David Mayo of MLive wrote an article headlined, “Detroit Pistons’ Corey Maggette understandably bewildered by three-month benching with no end.” In it, Corey Maggette doesn’t really say anything too controversial. Here’s a fair representation of what Maggette said:
"You see me every day," Maggette said. "I’m working — working with the young guys, out on the court, in the weight room, doing everything I can do to be able to play on this team. But situations happen the way they’re going to happen. Do I know why? No. Is there a reason why I shouldn’t be playing? No. It’s tough, because I am a competitor. But there’s nothing I can do about it.
"I’m not going to talk bad about my situation because it’s not professional. It’s not what you’re supposed to do. To me, the thing is just to keep working. A professional, to me, is helping the young guys, who are able to make me better. And working with Arnie (Kander, strength and conditioning coach) has been great. It’s really helped my body out."
NBA players are human beings with real emotions, drives and ambitions. It would be unreasonable to expect Maggette to happily accept his demotion. But to his credit, Maggette appears to be making the best of the situation. That’s really all we can ask.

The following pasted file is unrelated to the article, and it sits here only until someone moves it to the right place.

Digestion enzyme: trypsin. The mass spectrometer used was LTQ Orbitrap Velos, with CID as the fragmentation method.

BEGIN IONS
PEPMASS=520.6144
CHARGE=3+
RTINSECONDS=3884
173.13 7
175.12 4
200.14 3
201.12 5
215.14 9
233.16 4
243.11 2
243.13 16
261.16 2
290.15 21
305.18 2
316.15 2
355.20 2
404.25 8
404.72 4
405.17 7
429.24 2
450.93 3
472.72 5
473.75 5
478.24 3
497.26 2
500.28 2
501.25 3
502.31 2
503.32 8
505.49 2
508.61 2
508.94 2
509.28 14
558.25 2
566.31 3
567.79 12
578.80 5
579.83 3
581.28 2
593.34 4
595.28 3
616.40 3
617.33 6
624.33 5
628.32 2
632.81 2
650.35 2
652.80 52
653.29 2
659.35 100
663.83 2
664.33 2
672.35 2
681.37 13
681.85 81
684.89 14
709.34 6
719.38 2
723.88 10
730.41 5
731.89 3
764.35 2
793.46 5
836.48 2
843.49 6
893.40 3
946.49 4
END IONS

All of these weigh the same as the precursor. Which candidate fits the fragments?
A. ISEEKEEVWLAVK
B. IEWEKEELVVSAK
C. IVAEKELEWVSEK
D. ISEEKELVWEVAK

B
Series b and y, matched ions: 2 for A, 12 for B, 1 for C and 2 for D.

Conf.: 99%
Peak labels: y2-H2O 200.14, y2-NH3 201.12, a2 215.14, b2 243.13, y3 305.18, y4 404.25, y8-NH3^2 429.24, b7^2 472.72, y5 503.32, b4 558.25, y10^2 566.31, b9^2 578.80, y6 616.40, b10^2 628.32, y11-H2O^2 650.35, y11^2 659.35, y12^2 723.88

Mayo seems to be pushing a juicier story, though:
Why it happened — why it really happened — is anyone’s guess.
Lawrence Frank said the team just decided to go another direction so he opted against using a player making just less than $11 million this year, in favor of those who might be part of the team’s future.
Except Maggette hasn’t seen the court in more than three months and the mixed message from his head coach has muddled his situation for anyone watching it.
Maggette’s last game was Dec. 15, at a time when Frank already was getting hammered with questions about playing for the future, and regularly offered the rote response that the Pistons would use their best available players in a quest to win games, and if the focus shifted to the future at some point, then it is a coach’s responsibility to say as much and be honest with his team.
That’s the confusing dichotomy.
There is no mystery here.
Maggette is done as an NBA player with any value. That’s no knock on Maggette, who’s been an all-time great foul-drawer. It’s just what happens to players his age who rely so much on their athleticism.
Khris Middleton and Kim English, as shaky as both rookies can be, are already better than Maggette. It’s reasonable to expect Middleton and English will improve throughout the season, but the same can’t be said for Maggette.
The Pistons might be sitting Maggette as part of a youth movement. But if they were committed to using their best players, they’d be sitting Maggette, anyway.